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Inspection carried out on 21 June 2017

During a routine inspection

Epsom Dialysis Unit is operated by Fresenius Medical Care Renal Services Limited (FMC). The unit is contracted by Epsom and St Helier University Hospitals to provide haemodialysis to adult patients.

The unit is a nurse led unit, comprising of a clinic manager, deputy clinic manager, two team leaders, a registered nurse and two dialysis assistants. The clinic manager, deputy manager and team leaders also provided clinical care. The unit has 20 haemodialysis stations, including four isolation rooms.

Dialysis units offer services, which replicate the functions of the kidneys for patients with advanced chronic kidney disease. Dialysis provides an artificial replacement for lost kidney function.

The unit provides haemodialysis treatment to adults aged 18 years and over, who have non-complex needs. The unit does not provide home treatment. At the time of our inspection, Epsom dialysis unit catered for nine patients aged 18 to 65 years old and 43 patients aged over 65 years old.

There are two ‘treatment sessions’, one in the morning and one in the afternoon, for patients dialysed on Monday, Wednesday and Friday. There is one ‘treatment session’ in the morning for patients dialysed on Tuesday, Thursday and Saturday. The unit delivers appropriately 560 treatments per month.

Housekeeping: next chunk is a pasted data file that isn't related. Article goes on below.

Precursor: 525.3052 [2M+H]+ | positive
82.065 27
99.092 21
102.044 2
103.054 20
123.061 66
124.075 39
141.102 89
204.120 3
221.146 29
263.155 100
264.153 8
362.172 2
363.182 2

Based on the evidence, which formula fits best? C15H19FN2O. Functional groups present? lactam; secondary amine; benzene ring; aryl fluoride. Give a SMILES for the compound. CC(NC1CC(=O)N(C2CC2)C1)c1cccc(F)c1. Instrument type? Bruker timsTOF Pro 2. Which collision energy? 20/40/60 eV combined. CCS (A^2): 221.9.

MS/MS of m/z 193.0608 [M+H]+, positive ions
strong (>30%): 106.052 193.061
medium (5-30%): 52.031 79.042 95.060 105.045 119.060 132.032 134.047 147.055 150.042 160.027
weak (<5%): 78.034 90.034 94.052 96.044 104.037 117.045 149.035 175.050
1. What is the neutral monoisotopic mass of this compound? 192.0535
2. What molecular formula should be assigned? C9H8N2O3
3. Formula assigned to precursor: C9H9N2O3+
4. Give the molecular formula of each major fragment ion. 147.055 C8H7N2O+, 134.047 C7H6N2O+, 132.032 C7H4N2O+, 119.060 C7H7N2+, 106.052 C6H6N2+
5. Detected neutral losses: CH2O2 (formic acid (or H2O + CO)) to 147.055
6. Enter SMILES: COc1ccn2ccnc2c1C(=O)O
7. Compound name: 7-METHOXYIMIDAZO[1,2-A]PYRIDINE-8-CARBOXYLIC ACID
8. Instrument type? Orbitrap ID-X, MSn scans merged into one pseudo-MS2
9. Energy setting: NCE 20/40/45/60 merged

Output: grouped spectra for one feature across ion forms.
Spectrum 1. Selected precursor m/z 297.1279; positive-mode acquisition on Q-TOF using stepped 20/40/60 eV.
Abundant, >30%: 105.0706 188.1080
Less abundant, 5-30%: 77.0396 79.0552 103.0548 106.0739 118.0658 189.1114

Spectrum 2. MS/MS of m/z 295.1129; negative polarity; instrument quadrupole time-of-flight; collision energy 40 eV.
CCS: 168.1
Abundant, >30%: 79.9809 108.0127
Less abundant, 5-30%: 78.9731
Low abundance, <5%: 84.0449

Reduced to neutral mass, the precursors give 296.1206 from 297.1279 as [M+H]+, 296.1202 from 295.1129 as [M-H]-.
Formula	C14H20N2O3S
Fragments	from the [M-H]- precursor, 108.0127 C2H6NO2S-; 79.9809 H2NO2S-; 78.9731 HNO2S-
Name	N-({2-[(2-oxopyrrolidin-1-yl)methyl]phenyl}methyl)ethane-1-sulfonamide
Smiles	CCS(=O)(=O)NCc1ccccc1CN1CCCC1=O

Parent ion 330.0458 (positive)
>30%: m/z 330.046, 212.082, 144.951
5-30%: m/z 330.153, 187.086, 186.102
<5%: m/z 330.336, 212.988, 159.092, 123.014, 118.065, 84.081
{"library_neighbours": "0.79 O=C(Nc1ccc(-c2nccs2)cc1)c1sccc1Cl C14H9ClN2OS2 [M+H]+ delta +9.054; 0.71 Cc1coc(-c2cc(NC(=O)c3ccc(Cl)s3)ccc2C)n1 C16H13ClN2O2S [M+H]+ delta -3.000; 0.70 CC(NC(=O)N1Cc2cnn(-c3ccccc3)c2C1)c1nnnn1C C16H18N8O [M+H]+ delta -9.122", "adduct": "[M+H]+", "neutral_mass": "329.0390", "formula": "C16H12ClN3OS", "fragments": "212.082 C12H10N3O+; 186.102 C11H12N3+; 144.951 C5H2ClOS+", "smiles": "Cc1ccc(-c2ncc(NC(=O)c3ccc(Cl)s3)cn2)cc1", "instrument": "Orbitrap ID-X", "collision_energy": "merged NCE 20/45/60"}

We inspected this service using our comprehensive inspection methodology. We carried out the announced part of the inspection on 21 June 2017, along with an unannounced visit to the unit on 7 July 2017.

To get to the heart of patients’ experiences of care and treatment, we ask the same five questions of all services: are they safe, effective, caring, responsive to people's needs, and well-led? Where we have a legal duty to do so we rate services’ performance against each key question as outstanding, good, requires improvement or inadequate.

Throughout the inspection, we took account of what people told us and how the provider understood and complied with the Mental Capacity Act 2005.

Services we do not rate

We regulate this service but we do not currently have a legal duty to rate them. We highlight good practice and issues that service providers need to improve and take regulatory action as necessary.

We found the following areas of good practice:

  • There was a clear governance strategy and staff knew their role and responsibilities in reporting risks and incidents. Incidents were investigated and actions taken in response to share learning.

  • The service had enough staff, with the appropriate training, they had regular supervision and managers supported them.

  • Staff were trained to the correct safeguarding levels for adults and children in accordance with national guidance.

  • The unit and equipment were visibly clean, with evidence of effective cleaning regimes and schedules in place. Staff were observed using effective precautions to maintain patient safety and reduce the risks of infection.

  • Equipment was maintained according to the manufacturer’s guidance, with an adequate supply to cover maintenance or breakages.

  • Staff escalated deteriorating patients appropriately. They had access to medical advice at the local NHS hospital and there was effective multidisciplinary team working.

  • Patients care and treatment was planned, recorded and delivered in line with current evidence-based guidance, standards, best practice and legislation.